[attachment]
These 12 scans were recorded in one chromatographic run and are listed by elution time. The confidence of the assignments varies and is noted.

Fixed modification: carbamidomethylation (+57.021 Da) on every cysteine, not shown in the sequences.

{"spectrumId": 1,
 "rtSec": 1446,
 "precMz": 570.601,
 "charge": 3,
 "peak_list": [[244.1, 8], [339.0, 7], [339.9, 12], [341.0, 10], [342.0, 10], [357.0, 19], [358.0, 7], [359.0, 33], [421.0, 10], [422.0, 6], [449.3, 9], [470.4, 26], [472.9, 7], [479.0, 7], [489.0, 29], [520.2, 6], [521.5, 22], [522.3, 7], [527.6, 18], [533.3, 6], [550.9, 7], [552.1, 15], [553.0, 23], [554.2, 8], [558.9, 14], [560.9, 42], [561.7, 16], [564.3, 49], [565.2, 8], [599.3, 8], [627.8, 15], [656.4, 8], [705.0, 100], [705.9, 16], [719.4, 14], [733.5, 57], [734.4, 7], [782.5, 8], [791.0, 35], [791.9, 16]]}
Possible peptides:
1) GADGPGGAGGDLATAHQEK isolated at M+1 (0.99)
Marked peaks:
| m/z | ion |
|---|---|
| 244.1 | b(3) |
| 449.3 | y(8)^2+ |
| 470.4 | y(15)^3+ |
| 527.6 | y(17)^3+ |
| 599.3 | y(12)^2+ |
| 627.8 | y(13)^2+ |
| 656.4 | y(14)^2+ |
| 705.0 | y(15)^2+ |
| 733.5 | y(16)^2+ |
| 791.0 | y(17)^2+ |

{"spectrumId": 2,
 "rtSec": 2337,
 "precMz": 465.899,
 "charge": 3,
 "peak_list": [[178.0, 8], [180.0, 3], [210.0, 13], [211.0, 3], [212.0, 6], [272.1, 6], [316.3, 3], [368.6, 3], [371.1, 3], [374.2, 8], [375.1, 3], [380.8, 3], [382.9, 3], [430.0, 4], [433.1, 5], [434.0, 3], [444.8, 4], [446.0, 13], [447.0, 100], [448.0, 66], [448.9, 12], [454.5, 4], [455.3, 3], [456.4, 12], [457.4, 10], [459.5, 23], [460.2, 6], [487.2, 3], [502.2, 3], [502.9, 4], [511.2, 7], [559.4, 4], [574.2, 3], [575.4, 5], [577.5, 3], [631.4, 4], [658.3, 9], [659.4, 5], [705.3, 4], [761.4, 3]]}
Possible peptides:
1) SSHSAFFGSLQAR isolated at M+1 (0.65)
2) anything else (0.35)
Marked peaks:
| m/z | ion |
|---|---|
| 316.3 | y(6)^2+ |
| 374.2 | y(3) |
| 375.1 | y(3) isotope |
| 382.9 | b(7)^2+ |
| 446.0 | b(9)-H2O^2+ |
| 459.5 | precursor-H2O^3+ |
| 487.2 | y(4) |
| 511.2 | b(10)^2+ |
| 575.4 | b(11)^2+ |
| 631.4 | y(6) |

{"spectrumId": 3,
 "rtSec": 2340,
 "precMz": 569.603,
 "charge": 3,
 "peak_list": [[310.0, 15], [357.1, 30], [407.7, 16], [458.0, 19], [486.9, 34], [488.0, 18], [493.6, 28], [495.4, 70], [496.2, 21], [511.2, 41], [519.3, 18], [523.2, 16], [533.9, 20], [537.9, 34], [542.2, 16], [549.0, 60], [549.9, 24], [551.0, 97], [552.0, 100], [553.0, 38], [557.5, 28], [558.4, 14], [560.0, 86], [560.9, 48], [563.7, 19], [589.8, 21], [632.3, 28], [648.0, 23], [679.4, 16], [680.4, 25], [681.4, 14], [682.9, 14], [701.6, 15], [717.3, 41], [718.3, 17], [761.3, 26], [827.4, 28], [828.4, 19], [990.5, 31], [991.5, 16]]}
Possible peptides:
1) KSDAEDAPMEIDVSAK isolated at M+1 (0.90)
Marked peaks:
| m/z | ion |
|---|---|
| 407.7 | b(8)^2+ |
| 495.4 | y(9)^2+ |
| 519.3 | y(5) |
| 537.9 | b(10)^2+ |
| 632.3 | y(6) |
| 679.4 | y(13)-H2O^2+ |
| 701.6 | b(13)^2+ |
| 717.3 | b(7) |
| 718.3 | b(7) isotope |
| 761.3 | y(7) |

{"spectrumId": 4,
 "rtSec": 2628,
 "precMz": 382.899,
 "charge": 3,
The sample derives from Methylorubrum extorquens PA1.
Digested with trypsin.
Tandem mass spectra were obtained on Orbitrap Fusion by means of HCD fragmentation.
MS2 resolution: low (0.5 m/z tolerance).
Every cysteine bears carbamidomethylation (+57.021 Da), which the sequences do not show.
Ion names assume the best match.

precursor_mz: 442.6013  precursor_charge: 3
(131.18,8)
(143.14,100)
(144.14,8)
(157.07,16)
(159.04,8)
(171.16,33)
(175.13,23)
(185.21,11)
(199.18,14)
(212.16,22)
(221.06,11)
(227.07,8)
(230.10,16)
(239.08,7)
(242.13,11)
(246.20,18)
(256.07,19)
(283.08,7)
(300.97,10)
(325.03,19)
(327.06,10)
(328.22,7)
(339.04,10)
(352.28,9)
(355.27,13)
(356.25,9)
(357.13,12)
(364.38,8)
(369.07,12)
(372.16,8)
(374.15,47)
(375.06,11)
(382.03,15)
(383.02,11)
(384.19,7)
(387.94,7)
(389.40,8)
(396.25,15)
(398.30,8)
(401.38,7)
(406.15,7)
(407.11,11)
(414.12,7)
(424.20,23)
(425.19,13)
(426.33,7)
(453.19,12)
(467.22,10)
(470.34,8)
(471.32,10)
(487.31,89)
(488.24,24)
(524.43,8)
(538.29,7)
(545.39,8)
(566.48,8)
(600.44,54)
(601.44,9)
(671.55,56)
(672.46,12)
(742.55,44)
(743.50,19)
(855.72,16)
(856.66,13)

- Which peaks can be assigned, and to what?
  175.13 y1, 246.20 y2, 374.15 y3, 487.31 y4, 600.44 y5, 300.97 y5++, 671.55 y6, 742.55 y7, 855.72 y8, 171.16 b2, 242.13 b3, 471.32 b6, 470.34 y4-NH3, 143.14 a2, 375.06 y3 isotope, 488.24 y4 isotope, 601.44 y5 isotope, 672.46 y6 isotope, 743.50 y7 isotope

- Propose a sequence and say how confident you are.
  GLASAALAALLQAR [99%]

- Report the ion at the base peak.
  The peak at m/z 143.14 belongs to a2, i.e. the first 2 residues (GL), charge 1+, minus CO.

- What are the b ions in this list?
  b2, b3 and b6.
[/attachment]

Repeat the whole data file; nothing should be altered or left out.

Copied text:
These 12 scans were recorded in one chromatographic run and are listed by elution time. The confidence of the assignments varies and is noted.

Fixed modification: carbamidomethylation (+57.021 Da) on every cysteine, not shown in the sequences.

{"spectrumId": 1,
 "rtSec": 1446,
 "precMz": 570.601,
 "charge": 3,
 "peak_list": [[244.1, 8], [339.0, 7], [339.9, 12], [341.0, 10], [342.0, 10], [357.0, 19], [358.0, 7], [359.0, 33], [421.0, 10], [422.0, 6], [449.3, 9], [470.4, 26], [472.9, 7], [479.0, 7], [489.0, 29], [520.2, 6], [521.5, 22], [522.3, 7], [527.6, 18], [533.3, 6], [550.9, 7], [552.1, 15], [553.0, 23], [554.2, 8], [558.9, 14], [560.9, 42], [561.7, 16], [564.3, 49], [565.2, 8], [599.3, 8], [627.8, 15], [656.4, 8], [705.0, 100], [705.9, 16], [719.4, 14], [733.5, 57], [734.4, 7], [782.5, 8], [791.0, 35], [791.9, 16]]}
Possible peptides:
1) GADGPGGAGGDLATAHQEK isolated at M+1 (0.99)
Marked peaks:
| m/z | ion |
|---|---|
| 244.1 | b(3) |
| 449.3 | y(8)^2+ |
| 470.4 | y(15)^3+ |
| 527.6 | y(17)^3+ |
| 599.3 | y(12)^2+ |
| 627.8 | y(13)^2+ |
| 656.4 | y(14)^2+ |
| 705.0 | y(15)^2+ |
| 733.5 | y(16)^2+ |
| 791.0 | y(17)^2+ |

{"spectrumId": 2,
 "rtSec": 2337,
 "precMz": 465.899,
 "charge": 3,
 "peak_list": [[178.0, 8], [180.0, 3], [210.0, 13], [211.0, 3], [212.0, 6], [272.1, 6], [316.3, 3], [368.6, 3], [371.1, 3], [374.2, 8], [375.1, 3], [380.8, 3], [382.9, 3], [430.0, 4], [433.1, 5], [434.0, 3], [444.8, 4], [446.0, 13], [447.0, 100], [448.0, 66], [448.9, 12], [454.5, 4], [455.3, 3], [456.4, 12], [457.4, 10], [459.5, 23], [460.2, 6], [487.2, 3], [502.2, 3], [502.9, 4], [511.2, 7], [559.4, 4], [574.2, 3], [575.4, 5], [577.5, 3], [631.4, 4], [658.3, 9], [659.4, 5], [705.3, 4], [761.4, 3]]}
Possible peptides:
1) SSHSAFFGSLQAR isolated at M+1 (0.65)
2) anything else (0.35)
Marked peaks:
| m/z | ion |
|---|---|
| 316.3 | y(6)^2+ |
| 374.2 | y(3) |
| 375.1 | y(3) isotope |
| 382.9 | b(7)^2+ |
| 446.0 | b(9)-H2O^2+ |
| 459.5 | precursor-H2O^3+ |
| 487.2 | y(4) |
| 511.2 | b(10)^2+ |
| 575.4 | b(11)^2+ |
| 631.4 | y(6) |

{"spectrumId": 3,
 "rtSec": 2340,
 "precMz": 569.603,
 "charge": 3,
 "peak_list": [[310.0, 15], [357.1, 30], [407.7, 16], [458.0, 19], [486.9, 34], [488.0, 18], [493.6, 28], [495.4, 70], [496.2, 21], [511.2, 41], [519.3, 18], [523.2, 16], [533.9, 20], [537.9, 34], [542.2, 16], [549.0, 60], [549.9, 24], [551.0, 97], [552.0, 100], [553.0, 38], [557.5, 28], [558.4, 14], [560.0, 86], [560.9, 48], [563.7, 19], [589.8, 21], [632.3, 28], [648.0, 23], [679.4, 16], [680.4, 25], [681.4, 14], [682.9, 14], [701.6, 15], [717.3, 41], [718.3, 17], [761.3, 26], [827.4, 28], [828.4, 19], [990.5, 31], [991.5, 16]]}
Possible peptides:
1) KSDAEDAPMEIDVSAK isolated at M+1 (0.90)
Marked peaks:
| m/z | ion |
|---|---|
| 407.7 | b(8)^2+ |
| 495.4 | y(9)^2+ |
| 519.3 | y(5) |
| 537.9 | b(10)^2+ |
| 632.3 | y(6) |
| 679.4 | y(13)-H2O^2+ |
| 701.6 | b(13)^2+ |
| 717.3 | b(7) |
| 718.3 | b(7) isotope |
| 761.3 | y(7) |

{"spectrumId": 4,
 "rtSec": 2628,
 "precMz": 382.899,
 "charge": 3,
The sample derives from Methylorubrum extorquens PA1.
Digested with trypsin.
Tandem mass spectra were obtained on Orbitrap Fusion by means of HCD fragmentation.
MS2 resolution: low (0.5 m/z tolerance).
Every cysteine bears carbamidomethylation (+57.021 Da), which the sequences do not show.
Ion names assume the best match.

precursor_mz: 442.6013  precursor_charge: 3
(131.18,8)
(143.14,100)
(144.14,8)
(157.07,16)
(159.04,8)
(171.16,33)
(175.13,23)
(185.21,11)
(199.18,14)
(212.16,22)
(221.06,11)
(227.07,8)
(230.10,16)
(239.08,7)
(242.13,11)
(246.20,18)
(256.07,19)
(283.08,7)
(300.97,10)
(325.03,19)
(327.06,10)
(328.22,7)
(339.04,10)
(352.28,9)
(355.27,13)
(356.25,9)
(357.13,12)
(364.38,8)
(369.07,12)
(372.16,8)
(374.15,47)
(375.06,11)
(382.03,15)
(383.02,11)
(384.19,7)
(387.94,7)
(389.40,8)
(396.25,15)
(398.30,8)
(401.38,7)
(406.15,7)
(407.11,11)
(414.12,7)
(424.20,23)
(425.19,13)
(426.33,7)
(453.19,12)
(467.22,10)
(470.34,8)
(471.32,10)
(487.31,89)
(488.24,24)
(524.43,8)
(538.29,7)
(545.39,8)
(566.48,8)
(600.44,54)
(601.44,9)
(671.55,56)
(672.46,12)
(742.55,44)
(743.50,19)
(855.72,16)
(856.66,13)

- Which peaks can be assigned, and to what?
  175.13 y1, 246.20 y2, 374.15 y3, 487.31 y4, 600.44 y5, 300.97 y5++, 671.55 y6, 742.55 y7, 855.72 y8, 171.16 b2, 242.13 b3, 471.32 b6, 470.34 y4-NH3, 143.14 a2, 375.06 y3 isotope, 488.24 y4 isotope, 601.44 y5 isotope, 672.46 y6 isotope, 743.50 y7 isotope

- Propose a sequence and say how confident you are.
  GLASAALAALLQAR [99%]

- Report the ion at the base peak.
  The peak at m/z 143.14 belongs to a2, i.e. the first 2 residues (GL), charge 1+, minus CO.

- What are the b ions in this list?
  b2, b3 and b6.